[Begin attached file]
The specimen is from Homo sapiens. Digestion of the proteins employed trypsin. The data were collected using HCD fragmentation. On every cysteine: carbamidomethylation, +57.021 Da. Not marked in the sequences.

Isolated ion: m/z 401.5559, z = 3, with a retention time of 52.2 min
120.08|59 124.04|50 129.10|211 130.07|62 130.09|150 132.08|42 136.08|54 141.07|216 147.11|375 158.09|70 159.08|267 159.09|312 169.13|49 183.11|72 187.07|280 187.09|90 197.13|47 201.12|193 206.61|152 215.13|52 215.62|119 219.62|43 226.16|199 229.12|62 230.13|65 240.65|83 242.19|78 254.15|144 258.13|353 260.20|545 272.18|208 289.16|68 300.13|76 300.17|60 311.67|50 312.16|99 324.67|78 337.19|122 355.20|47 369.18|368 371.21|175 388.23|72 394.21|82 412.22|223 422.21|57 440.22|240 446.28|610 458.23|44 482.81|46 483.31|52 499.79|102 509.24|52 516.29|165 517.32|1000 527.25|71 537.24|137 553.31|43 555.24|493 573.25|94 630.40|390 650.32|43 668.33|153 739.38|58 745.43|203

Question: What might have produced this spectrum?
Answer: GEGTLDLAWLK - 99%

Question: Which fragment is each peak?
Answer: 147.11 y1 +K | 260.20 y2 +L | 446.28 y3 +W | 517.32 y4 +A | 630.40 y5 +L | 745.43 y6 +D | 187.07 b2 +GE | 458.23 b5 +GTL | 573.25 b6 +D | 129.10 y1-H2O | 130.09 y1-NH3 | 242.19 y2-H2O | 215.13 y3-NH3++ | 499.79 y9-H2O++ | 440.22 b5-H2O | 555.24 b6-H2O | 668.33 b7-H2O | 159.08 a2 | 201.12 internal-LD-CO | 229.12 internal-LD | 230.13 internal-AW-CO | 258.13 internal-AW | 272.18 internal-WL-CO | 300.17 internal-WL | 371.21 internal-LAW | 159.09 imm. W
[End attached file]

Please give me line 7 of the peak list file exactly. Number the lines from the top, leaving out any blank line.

Answer: 147.11 y1 +K | 260.20 y2 +L | 446.28 y3 +W | 517.32 y4 +A | 630.40 y5 +L | 745.43 y6 +D | 187.07 b2 +GE | 458.23 b5 +GTL | 573.25 b6 +D | 129.10 y1-H2O | 130.09 y1-NH3 | 242.19 y2-H2O | 215.13 y3-NH3++ | 499.79 y9-H2O++ | 440.22 b5-H2O | 555.24 b6-H2O | 668.33 b7-H2O | 159.08 a2 | 201.12 internal-LD-CO | 229.12 internal-LD | 230.13 internal-AW-CO | 258.13 internal-AW | 272.18 internal-WL-CO | 300.17 internal-WL | 371.21 internal-LAW | 159.09 imm. W